Jim Chap­man leads a group of ul­tra-keen air­gun­ners out to Dakota

Air Gunner - - Contents -

Jim’s in South Dakota this month with a posse of air­gun­ners, on the hunt for prairie dogs

I’ve just re­turned from a rather unique hunt­ing ad­ven­ture, and this trip was dif­fer­ent be­cause we in­vited sev­eral other air­gun hunters to come along. My friend, Brett Waibel, owns an out­fit­ting ser­vice, ‘ Bad River Birds and Bucks’, in central South Dakota. Brett’s pri­mary busi­ness is run­ning a high- end, pheas­ant hunt­ing op­er­a­tion, that also serves as his base for big- game hunts – mule deer, bi­son, and pronghorn an­te­lope – and dur­ing the sum­mer months they are booked out for prairie- dog shoots.

These are typ­i­cally lon­grange shoo­tists who use small-bore cen­tre­fire ri­fles to take prairie dogs at 200- 600 yards, but a few years ago, I started show­ing up at his ranch with my air ri­fles, and turned this shoot­ing- cen­tric ac­tiv­ity into a hunt! I’ve writ­ten about this a lot in the past, but will men­tion again that when us­ing an air ri­fle at 40-100 yards, you rely as much on field­craft as you do shoot­ing skills.

Be­lieve it or not, shoot­ers pay a pre­mium (of­ten $ 600-$ 800 a day) to spend a cou­ple days out on the vast prairie lands, thin­ning out the pop­u­la­tion of these pro­lific ro­dents, but Brett and I worked out a deal to of­fer a dis­counted hunt, with the in­tent of test­ing the wa­ters to see if air­gun­ners would take ad­van­tage of such an op­por­tu­nity tai­lored for them – and they did!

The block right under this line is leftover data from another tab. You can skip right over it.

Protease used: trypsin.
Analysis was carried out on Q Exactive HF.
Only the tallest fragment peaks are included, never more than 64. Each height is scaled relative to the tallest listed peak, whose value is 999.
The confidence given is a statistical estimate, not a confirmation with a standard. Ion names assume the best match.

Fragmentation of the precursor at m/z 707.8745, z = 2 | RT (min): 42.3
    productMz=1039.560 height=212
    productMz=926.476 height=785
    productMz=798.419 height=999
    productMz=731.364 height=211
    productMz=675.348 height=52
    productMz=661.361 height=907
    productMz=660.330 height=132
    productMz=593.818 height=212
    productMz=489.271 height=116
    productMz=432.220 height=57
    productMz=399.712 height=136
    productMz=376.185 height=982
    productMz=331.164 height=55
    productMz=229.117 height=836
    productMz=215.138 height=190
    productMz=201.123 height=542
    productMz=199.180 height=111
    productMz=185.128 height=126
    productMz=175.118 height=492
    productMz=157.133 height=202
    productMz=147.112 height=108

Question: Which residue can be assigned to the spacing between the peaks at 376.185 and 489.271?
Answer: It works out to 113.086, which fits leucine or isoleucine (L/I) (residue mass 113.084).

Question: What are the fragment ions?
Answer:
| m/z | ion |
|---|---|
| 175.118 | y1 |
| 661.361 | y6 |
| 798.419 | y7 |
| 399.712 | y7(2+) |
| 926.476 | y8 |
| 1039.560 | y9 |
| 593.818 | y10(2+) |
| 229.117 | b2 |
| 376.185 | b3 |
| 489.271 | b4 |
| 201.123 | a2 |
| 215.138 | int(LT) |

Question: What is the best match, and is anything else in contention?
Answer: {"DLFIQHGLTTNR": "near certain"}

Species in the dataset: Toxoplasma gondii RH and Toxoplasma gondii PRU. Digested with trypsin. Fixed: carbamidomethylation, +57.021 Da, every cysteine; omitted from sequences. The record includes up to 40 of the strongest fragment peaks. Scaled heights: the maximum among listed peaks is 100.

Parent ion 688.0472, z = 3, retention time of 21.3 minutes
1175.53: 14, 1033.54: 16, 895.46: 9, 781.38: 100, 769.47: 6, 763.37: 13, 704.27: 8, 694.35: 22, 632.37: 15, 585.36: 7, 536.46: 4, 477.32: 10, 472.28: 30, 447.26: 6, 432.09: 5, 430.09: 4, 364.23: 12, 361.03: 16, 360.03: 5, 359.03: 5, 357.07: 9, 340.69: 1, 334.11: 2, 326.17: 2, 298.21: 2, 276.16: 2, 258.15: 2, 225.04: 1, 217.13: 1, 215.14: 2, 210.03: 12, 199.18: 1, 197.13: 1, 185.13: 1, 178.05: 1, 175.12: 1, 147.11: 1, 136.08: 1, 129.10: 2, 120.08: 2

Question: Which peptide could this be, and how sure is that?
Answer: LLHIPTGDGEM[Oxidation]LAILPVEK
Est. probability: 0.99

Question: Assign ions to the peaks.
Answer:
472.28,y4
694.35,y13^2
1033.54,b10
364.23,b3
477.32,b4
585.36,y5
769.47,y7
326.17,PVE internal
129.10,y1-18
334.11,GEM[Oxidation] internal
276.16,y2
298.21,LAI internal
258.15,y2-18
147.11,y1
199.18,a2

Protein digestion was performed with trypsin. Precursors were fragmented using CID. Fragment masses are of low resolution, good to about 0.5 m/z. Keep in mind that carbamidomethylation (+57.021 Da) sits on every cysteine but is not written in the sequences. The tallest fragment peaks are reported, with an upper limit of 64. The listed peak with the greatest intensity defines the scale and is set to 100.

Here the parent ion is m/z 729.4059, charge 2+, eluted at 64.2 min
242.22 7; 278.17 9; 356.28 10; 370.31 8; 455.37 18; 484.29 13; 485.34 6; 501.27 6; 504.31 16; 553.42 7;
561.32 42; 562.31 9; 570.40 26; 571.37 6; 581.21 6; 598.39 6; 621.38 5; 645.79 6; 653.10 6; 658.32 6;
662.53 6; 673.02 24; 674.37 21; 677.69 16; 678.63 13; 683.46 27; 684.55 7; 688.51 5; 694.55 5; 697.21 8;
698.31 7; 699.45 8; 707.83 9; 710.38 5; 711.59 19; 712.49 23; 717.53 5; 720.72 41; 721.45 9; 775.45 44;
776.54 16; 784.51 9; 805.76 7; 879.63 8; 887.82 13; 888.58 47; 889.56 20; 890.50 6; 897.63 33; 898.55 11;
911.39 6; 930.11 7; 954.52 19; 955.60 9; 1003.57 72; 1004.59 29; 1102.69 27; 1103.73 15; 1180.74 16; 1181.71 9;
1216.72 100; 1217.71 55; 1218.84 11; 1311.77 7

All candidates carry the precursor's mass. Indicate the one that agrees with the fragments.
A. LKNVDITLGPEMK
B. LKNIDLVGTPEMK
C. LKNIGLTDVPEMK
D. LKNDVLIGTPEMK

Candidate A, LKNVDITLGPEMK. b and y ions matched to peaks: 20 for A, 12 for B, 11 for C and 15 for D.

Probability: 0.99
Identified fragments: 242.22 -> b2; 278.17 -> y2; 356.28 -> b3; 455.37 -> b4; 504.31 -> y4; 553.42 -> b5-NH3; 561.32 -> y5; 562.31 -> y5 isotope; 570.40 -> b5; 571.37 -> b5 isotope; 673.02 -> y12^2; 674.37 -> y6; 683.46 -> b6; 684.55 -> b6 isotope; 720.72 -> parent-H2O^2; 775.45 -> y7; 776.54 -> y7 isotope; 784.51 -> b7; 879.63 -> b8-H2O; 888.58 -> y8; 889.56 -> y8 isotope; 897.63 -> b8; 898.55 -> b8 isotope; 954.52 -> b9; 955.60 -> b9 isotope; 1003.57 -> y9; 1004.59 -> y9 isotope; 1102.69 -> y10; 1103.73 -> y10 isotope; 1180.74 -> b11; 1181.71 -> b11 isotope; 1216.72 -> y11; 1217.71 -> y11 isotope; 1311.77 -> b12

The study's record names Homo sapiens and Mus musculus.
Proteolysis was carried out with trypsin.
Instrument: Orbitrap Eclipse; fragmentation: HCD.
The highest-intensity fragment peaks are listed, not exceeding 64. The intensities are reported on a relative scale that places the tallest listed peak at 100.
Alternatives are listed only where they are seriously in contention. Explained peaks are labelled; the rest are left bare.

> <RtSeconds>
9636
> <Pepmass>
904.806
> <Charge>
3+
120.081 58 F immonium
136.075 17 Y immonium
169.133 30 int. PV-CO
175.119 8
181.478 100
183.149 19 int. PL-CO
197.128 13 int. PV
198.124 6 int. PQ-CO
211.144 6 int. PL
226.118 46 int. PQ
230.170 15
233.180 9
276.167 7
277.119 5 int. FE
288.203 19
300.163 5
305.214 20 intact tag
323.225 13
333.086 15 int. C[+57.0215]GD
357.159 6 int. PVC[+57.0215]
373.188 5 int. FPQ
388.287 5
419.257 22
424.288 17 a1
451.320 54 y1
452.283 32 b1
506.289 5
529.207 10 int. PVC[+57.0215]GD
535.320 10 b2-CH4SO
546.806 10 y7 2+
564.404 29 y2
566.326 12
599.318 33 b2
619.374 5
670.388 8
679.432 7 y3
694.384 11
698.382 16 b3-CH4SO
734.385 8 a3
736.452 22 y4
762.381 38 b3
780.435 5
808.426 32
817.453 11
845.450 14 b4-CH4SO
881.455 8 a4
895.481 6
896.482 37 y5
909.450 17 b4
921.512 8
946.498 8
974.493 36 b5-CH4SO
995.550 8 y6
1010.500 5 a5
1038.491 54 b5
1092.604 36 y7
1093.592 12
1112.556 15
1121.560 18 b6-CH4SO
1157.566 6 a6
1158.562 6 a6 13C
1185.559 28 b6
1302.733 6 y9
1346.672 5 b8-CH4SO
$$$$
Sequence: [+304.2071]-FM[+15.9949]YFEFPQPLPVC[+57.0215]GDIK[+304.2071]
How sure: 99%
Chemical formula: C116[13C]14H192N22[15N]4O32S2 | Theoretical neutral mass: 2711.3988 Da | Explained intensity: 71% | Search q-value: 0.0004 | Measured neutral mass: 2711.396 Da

So, this is how I found my­self sur­rounded by a group of very en­thu­si­as­tic air­gun­ners, champ­ing at the bit to get out and start shoot­ing. We’d all ar­rived on a Thurs­day af­ter­noon, and had bench rests set up so that hunters could check zeros and plot tra­jec­to­ries be­fore we got down to it. Next came drinks and din­ner at the lodge, af­ter which we took care of house­work; check­ing li­cences and sign­ing li­a­bil­ity waivers, dis­cussing hunt­ing tech­niques, and break­ing into groups that would be ac­com­pa­nied by a Bad River guide. We wanted to keep the groups small, with no more than three hunters per guide, but there were groups of friends and fa­ther/son com­bos who we wanted to keep to­gether, so I picked up the slack by tak­ing one of the solo hunters with me.


That Fri­day morn­ing af­ter a great break­fast – no­body said we were rough­ing it – we loaded up our guns, a 4500 psi CF air tank, shoot­ing sticks, per­sonal day­packs, lots of pel­lets, and headed off. I was hunt­ing with